Your personality can invite loneliness, and loneliness can shape your personality

Posted on July 22, 2015

Photo: flickr

A study has shown that loneliness and feelings of health influence the way people's personality shifts in early to mid-life, and in turn how their personality affects those very same factors.

Over the fifteen-year span of the study, the participants on average grew more lonely and felt less healthy. Meanwhile, their scores on the personality traits of neuroticism and extraversion decreased over time, while their scores on agreeableness and conscientiousness increased.

But where people ended up in mid-life also depended to some extent on the kind of person they were in their youth. Specifically, people who scored higher in neuroticism in their twenties tended to be lonelier in mid-life; and people who felt less well and lonelier in their twenties tended in mid-life to score higher on neuroticism, but lower on extraversion and conscientiousness.

More intriguing still is the two-way dynamics between evolving personality factors on the one hand and changes to loneliness and subjective health on the other. In other words, feeling lonely when young appears to shape the course of personality development in an unfavourable way. And the reverse is true: for example, those participants who were less neurotic in their twenties and who grew more rapidly in extraversion with age tended to enjoy slower declines in health and slower increases in loneliness with age.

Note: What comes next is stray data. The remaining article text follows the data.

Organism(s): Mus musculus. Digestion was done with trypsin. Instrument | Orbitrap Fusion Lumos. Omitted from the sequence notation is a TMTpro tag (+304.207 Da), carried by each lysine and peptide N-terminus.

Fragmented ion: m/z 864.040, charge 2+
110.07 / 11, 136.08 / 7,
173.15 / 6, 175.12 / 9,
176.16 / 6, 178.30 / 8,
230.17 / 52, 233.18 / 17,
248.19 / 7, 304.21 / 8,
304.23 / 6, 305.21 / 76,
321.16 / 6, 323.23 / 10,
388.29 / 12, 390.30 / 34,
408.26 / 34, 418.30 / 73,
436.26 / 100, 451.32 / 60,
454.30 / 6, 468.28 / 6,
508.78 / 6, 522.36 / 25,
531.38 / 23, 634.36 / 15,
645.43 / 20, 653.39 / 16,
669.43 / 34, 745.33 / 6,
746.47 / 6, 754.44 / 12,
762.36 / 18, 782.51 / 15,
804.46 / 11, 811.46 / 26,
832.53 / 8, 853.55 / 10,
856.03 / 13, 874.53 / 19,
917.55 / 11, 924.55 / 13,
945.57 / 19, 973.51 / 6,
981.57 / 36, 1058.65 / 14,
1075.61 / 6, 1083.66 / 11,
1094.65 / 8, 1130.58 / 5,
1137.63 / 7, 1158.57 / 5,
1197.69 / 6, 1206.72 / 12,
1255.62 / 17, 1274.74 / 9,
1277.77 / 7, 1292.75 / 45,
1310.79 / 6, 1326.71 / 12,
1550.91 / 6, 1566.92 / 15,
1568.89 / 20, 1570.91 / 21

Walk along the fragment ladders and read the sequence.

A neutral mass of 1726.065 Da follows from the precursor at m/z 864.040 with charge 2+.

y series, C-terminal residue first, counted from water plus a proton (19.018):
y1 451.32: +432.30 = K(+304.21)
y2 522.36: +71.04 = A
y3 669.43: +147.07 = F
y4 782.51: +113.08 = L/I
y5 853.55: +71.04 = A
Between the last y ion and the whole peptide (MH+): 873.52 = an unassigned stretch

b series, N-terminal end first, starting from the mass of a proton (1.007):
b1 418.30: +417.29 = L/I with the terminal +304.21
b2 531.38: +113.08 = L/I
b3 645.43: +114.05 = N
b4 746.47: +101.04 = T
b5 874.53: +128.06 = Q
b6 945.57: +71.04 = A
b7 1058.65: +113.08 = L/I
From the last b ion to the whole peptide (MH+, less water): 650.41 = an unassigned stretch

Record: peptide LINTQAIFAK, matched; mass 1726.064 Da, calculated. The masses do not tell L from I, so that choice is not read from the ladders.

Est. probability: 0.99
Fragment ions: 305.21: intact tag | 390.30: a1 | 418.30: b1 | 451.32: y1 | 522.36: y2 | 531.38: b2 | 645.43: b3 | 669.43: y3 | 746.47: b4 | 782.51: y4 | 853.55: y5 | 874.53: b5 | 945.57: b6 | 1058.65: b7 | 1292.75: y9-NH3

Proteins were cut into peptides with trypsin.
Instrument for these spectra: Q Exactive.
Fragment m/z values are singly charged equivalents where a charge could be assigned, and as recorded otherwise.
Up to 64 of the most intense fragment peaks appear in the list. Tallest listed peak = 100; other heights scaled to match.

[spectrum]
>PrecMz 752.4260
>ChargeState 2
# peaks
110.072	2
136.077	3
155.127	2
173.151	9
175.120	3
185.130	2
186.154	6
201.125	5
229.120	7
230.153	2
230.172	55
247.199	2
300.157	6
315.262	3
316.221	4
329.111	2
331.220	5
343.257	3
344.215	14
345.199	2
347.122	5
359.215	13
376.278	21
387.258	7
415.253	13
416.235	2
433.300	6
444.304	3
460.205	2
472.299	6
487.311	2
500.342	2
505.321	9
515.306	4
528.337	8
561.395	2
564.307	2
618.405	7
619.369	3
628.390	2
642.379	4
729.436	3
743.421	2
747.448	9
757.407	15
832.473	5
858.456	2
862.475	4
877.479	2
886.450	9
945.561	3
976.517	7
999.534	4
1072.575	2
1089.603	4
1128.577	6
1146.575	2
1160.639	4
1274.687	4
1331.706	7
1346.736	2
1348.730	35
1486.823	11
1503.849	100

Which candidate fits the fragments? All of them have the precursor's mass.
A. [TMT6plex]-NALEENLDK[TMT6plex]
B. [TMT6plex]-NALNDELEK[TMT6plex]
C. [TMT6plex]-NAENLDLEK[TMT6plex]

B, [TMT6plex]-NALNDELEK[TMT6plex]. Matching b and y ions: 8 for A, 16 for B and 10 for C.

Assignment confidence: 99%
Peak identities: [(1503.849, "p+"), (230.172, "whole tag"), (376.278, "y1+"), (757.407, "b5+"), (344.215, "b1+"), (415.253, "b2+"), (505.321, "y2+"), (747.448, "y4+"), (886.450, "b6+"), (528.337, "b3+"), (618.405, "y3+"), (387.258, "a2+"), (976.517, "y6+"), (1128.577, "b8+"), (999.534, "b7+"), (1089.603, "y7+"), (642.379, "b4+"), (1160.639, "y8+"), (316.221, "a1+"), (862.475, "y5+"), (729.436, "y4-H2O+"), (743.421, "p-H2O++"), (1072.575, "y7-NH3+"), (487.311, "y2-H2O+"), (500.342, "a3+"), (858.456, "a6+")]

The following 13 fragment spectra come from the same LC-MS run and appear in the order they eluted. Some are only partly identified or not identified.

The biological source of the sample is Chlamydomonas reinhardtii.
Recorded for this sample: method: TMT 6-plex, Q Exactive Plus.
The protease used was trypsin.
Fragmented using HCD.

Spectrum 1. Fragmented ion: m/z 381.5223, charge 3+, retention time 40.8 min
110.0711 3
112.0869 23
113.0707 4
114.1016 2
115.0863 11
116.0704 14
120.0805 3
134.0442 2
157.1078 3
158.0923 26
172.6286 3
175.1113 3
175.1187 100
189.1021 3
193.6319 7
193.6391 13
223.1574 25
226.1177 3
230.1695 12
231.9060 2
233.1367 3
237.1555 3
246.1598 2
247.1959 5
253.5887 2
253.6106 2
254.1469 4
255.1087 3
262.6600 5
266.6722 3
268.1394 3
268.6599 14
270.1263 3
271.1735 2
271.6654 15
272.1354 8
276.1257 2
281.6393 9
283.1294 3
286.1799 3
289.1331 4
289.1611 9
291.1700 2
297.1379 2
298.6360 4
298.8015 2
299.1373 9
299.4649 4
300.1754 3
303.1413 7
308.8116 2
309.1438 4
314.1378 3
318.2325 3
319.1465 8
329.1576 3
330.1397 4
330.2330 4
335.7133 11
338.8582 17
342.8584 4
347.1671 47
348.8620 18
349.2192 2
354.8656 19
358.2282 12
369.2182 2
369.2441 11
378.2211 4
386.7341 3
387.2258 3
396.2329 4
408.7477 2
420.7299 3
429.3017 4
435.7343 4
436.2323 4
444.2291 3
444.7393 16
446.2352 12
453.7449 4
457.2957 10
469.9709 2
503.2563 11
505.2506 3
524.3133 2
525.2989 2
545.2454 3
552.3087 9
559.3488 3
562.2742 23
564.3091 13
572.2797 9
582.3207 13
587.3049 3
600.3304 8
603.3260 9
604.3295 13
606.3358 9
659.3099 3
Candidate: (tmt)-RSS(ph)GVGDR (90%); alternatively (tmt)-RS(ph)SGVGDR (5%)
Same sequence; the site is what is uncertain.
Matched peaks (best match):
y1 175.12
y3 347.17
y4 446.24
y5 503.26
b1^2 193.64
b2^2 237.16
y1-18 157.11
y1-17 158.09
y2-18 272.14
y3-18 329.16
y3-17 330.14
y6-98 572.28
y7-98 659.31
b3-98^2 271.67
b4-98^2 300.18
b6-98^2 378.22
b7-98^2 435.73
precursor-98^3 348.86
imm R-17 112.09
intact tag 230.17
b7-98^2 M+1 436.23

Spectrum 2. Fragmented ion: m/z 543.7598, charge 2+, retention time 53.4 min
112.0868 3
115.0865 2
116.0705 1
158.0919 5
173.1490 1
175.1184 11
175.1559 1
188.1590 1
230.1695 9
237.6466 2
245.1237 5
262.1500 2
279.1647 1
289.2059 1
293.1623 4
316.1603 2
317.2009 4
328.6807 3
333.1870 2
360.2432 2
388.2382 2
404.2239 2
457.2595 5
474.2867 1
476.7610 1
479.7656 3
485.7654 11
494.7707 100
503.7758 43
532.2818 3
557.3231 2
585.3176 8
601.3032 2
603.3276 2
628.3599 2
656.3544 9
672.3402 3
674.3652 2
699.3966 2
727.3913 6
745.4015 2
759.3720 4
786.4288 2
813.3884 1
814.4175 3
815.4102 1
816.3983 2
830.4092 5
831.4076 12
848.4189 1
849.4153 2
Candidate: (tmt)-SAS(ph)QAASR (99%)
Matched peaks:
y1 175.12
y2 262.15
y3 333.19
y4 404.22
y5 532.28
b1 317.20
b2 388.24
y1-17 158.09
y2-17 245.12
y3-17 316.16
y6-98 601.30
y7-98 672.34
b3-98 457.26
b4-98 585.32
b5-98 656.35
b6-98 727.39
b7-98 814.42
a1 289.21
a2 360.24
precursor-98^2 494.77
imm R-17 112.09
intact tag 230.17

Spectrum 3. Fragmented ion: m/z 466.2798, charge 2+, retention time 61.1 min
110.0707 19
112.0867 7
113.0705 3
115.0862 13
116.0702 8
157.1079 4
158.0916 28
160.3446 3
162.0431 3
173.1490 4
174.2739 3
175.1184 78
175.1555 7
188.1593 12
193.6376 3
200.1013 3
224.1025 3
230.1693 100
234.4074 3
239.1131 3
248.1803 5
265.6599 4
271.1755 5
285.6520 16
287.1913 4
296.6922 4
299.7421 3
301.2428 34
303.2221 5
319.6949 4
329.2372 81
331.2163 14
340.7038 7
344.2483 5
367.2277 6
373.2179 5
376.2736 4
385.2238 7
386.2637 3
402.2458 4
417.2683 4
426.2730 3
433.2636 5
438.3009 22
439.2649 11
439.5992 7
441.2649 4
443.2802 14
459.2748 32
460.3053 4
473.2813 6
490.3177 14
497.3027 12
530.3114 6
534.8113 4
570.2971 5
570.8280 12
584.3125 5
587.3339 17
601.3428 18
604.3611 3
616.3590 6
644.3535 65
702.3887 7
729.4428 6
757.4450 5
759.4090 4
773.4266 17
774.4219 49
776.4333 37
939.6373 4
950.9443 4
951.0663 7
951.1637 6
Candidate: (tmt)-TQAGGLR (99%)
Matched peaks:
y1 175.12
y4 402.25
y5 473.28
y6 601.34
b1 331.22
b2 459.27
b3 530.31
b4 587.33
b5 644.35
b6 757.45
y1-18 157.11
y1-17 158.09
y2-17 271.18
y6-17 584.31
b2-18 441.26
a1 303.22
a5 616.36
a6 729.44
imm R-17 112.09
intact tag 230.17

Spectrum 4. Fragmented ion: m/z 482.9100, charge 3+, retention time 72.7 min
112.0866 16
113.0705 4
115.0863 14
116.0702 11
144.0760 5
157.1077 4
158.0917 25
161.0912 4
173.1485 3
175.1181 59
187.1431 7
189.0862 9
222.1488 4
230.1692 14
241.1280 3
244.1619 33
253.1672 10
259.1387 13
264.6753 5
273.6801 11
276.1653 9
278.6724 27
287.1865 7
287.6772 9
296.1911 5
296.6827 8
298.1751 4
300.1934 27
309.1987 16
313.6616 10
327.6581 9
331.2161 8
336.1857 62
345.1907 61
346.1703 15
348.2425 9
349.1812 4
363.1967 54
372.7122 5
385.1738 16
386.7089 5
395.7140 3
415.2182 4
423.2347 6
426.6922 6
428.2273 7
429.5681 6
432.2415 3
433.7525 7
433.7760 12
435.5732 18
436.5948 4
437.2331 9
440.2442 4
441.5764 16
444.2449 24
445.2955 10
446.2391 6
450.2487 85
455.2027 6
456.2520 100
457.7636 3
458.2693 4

How might loneliness, or feeling less well, shape the way a person's personality develops? The researchers never speculate that perhaps it is through physical and social inactivity. Who we are is based partly on who we mix with and the part we play in our social relationships. People who lack this connection (and those with an initial anxious and introvert personality are more vulnerable to this state of affairs) are likely to miss out on these experiences, further shaping their personality in directions that lead to more isolation.

This is largely unexplored terrain and the study offers some tantalising glimpses of the dynamic two-way interactions between personality and loneliness and health.


Source material from